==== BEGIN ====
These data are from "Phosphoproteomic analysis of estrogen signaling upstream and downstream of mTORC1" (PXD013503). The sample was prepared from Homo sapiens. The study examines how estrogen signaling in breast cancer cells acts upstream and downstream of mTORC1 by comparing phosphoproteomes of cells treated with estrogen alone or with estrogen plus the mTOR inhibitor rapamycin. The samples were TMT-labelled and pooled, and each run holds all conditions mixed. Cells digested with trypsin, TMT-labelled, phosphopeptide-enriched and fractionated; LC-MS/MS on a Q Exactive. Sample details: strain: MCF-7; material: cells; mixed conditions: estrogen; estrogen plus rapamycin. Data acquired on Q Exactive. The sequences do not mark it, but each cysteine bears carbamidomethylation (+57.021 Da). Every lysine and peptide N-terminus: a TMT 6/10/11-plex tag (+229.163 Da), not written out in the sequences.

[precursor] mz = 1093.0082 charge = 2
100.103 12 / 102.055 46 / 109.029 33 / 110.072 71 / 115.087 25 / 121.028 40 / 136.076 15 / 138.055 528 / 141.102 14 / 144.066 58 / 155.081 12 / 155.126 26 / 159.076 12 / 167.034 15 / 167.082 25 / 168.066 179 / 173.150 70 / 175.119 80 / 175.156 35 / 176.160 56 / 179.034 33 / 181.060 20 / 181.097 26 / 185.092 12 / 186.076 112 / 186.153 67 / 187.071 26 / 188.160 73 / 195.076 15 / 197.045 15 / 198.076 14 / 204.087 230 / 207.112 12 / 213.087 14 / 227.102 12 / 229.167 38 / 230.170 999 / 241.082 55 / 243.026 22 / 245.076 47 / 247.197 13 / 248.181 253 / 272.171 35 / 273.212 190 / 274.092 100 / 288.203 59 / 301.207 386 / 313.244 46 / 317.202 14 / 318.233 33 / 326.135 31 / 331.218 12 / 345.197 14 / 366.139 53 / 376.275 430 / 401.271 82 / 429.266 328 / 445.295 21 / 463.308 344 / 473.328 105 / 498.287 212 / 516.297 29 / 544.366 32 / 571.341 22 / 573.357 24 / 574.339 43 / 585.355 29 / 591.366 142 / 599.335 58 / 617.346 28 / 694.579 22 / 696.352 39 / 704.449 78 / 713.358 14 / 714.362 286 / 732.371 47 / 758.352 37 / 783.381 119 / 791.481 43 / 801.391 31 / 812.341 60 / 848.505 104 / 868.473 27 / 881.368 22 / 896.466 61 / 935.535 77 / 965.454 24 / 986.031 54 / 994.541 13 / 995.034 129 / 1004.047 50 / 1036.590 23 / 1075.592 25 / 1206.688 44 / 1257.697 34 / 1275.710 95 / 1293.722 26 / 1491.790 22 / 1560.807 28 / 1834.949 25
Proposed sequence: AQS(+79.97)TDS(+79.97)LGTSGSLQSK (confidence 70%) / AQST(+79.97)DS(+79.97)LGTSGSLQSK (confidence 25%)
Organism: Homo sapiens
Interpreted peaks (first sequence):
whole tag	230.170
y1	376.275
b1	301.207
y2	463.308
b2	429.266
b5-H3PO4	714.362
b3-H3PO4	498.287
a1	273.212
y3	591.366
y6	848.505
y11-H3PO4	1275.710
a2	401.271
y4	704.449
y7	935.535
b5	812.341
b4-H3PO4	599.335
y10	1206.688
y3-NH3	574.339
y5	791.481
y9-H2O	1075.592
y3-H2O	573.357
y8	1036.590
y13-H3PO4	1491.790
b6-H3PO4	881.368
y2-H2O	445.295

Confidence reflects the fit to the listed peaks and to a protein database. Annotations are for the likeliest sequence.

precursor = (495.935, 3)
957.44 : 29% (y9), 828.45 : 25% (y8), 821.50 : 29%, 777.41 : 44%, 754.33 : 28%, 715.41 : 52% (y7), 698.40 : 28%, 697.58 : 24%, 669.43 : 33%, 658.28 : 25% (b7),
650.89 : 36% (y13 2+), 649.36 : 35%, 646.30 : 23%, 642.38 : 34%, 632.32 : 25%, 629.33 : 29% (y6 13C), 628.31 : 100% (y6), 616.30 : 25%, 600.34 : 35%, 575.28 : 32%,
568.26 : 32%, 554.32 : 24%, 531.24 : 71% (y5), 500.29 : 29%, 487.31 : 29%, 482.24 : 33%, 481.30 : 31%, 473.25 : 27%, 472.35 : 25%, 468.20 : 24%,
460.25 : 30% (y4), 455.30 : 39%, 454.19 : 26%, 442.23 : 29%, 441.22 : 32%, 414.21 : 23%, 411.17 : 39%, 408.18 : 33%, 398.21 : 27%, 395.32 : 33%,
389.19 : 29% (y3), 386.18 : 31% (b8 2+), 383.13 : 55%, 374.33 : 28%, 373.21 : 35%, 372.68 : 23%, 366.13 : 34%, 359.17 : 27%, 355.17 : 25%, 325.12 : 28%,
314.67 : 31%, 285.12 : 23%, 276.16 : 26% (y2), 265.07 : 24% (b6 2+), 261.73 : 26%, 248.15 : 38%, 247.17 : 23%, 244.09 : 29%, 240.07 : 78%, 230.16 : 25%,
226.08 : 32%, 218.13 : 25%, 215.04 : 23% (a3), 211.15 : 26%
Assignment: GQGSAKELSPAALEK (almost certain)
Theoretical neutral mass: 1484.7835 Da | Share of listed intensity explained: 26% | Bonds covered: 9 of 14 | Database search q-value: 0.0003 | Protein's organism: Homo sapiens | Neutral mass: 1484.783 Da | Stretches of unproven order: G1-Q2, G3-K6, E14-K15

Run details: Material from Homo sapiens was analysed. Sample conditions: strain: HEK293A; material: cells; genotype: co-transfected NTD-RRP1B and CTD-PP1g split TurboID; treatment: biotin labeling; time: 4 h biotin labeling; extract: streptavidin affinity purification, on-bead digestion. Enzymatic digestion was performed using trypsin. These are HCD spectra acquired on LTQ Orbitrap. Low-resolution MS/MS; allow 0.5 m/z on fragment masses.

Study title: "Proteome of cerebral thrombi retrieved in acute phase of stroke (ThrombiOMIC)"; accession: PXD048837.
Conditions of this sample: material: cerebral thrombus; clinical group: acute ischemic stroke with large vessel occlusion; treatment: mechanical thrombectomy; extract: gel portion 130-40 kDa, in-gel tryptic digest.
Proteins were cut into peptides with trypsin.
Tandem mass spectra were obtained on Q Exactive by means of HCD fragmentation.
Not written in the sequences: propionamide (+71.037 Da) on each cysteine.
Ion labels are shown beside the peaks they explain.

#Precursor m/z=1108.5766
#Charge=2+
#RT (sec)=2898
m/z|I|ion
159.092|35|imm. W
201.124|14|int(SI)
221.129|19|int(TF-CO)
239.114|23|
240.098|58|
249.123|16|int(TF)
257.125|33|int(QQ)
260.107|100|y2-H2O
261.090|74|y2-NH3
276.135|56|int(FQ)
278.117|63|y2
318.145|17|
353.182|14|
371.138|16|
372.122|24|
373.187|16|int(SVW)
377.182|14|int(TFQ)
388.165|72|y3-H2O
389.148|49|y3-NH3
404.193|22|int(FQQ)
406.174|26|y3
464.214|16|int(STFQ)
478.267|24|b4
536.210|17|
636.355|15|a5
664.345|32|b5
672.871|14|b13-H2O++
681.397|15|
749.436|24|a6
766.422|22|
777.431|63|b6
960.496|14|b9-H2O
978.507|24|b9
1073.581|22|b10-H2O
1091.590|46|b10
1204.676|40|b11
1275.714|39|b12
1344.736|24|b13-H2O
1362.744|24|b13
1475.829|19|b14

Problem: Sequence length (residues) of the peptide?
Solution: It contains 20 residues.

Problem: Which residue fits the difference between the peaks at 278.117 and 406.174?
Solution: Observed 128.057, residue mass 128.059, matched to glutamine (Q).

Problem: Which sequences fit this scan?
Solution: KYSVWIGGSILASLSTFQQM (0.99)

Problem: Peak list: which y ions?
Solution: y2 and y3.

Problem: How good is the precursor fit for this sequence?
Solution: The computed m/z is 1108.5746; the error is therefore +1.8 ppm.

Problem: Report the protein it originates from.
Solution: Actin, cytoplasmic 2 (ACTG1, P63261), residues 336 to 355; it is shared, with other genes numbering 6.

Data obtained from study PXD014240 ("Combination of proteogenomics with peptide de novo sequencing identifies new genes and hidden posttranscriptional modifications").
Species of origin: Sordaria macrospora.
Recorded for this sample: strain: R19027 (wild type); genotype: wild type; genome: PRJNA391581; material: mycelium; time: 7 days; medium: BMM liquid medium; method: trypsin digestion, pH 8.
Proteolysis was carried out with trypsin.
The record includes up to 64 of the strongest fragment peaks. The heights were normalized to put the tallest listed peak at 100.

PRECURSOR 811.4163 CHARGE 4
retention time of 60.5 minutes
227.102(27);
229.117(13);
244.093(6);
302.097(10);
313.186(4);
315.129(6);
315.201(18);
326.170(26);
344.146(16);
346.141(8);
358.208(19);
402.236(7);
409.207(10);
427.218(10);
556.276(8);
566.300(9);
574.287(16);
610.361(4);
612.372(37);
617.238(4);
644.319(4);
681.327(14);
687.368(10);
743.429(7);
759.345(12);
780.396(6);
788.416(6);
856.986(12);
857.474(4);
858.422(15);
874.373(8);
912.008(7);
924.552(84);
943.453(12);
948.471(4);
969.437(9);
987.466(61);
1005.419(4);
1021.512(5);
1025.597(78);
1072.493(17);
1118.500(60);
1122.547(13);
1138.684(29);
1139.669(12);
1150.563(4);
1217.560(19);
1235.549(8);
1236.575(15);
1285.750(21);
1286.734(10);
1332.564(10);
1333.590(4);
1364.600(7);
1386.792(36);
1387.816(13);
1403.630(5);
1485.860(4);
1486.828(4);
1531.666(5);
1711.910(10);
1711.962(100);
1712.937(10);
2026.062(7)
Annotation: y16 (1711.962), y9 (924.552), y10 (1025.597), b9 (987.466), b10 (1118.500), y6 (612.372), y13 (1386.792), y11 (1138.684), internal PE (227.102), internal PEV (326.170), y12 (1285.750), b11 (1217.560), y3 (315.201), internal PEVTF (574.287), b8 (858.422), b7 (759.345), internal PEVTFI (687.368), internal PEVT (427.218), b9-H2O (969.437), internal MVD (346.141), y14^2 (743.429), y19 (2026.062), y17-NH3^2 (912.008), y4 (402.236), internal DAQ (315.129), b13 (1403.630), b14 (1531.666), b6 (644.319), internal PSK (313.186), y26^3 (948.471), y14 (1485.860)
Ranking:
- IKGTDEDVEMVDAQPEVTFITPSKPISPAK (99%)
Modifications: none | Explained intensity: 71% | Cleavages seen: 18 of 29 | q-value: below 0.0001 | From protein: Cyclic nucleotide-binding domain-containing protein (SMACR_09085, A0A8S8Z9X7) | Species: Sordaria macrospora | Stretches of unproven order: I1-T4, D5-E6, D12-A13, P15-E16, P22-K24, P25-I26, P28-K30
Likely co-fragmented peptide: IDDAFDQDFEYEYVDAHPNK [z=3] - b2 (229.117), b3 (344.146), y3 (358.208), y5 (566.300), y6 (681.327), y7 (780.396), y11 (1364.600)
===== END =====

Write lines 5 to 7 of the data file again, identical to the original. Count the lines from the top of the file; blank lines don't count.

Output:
Organism: Homo sapiens
Interpreted peaks (first sequence):
whole tag	230.170